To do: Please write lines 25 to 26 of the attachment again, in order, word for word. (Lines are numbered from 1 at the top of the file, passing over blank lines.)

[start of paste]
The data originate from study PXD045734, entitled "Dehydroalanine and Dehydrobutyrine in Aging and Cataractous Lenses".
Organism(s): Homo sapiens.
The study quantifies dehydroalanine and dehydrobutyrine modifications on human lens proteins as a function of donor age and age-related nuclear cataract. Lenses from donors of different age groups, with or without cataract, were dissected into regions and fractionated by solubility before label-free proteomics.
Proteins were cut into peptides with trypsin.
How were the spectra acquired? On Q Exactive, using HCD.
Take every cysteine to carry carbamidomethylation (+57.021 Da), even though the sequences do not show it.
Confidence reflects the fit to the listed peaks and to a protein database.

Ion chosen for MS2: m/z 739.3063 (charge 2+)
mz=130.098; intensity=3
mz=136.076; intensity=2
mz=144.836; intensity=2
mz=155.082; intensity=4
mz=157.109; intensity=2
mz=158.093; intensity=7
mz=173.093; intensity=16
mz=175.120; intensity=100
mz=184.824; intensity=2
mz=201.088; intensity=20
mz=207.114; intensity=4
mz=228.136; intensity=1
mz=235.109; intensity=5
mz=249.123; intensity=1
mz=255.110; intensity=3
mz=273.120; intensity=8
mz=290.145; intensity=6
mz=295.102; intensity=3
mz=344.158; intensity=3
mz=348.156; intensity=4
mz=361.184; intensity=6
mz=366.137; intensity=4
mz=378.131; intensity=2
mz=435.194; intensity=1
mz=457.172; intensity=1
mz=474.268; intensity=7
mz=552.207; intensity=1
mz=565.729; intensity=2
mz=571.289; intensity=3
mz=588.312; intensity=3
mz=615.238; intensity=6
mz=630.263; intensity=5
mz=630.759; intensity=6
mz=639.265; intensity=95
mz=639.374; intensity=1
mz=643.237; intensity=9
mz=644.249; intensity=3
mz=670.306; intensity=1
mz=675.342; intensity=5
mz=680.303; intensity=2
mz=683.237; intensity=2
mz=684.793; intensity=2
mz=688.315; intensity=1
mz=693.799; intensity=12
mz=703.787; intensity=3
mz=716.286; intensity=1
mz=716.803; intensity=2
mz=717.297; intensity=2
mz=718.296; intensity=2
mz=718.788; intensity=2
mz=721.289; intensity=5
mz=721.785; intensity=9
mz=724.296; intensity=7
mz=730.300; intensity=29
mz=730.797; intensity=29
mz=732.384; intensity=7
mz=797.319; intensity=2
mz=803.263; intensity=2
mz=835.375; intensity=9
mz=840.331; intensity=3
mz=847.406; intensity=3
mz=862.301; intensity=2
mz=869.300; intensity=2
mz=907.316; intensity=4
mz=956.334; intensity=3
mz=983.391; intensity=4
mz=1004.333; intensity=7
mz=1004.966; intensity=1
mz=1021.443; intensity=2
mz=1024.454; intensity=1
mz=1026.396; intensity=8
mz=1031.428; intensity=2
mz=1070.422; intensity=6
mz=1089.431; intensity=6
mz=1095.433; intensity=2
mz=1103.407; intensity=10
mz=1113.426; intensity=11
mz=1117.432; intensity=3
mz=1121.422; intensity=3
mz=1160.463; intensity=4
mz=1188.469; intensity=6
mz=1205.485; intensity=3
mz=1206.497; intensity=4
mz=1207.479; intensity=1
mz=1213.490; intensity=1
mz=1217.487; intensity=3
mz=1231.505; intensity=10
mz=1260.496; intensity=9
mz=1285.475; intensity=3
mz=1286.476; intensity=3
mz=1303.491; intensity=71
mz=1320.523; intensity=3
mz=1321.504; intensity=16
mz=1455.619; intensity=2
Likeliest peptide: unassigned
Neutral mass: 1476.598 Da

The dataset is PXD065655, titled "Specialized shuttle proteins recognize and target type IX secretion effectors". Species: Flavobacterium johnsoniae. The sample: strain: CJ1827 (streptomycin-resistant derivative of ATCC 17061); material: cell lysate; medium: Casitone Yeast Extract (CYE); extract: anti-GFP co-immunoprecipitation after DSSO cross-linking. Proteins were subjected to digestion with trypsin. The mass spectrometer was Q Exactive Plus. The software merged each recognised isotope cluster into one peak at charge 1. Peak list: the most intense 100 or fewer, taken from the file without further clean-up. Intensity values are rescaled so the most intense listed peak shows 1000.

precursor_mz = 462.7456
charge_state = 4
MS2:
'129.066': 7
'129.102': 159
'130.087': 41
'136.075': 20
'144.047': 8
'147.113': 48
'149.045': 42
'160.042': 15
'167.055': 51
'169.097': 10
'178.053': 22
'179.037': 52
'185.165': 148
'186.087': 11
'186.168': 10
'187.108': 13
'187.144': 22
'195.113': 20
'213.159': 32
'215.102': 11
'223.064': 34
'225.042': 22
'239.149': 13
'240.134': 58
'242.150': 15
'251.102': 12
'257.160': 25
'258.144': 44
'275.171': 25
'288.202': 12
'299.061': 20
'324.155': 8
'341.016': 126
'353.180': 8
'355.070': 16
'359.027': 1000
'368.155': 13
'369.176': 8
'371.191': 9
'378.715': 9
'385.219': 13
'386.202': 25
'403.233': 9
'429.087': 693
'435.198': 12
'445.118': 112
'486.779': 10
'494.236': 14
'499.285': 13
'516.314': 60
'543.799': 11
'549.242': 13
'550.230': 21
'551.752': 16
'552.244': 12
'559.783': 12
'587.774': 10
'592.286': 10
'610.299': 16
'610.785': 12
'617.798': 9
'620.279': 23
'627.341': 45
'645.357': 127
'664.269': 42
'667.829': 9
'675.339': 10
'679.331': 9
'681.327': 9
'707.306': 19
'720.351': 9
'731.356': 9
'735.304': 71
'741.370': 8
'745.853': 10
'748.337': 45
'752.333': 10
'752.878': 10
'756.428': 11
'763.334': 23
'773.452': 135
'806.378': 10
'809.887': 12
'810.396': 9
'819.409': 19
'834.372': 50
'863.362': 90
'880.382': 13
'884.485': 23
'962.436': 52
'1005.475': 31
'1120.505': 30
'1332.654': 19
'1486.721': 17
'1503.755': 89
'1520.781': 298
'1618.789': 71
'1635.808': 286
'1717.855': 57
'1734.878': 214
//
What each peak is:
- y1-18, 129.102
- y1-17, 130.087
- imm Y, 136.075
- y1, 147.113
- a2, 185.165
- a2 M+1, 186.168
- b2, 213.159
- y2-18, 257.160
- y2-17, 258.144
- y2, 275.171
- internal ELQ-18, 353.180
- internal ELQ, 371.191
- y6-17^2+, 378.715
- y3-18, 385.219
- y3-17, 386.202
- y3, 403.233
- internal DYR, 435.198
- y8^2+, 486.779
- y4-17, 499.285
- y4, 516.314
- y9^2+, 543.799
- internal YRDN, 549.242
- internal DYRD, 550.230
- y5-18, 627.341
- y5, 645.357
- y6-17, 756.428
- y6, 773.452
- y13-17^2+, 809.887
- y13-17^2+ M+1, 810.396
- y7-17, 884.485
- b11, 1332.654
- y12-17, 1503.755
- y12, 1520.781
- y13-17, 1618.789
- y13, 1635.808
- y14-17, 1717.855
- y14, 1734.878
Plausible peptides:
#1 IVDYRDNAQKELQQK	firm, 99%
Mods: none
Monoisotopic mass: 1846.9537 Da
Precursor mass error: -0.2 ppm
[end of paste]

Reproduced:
mz=290.145; intensity=6
mz=295.102; intensity=3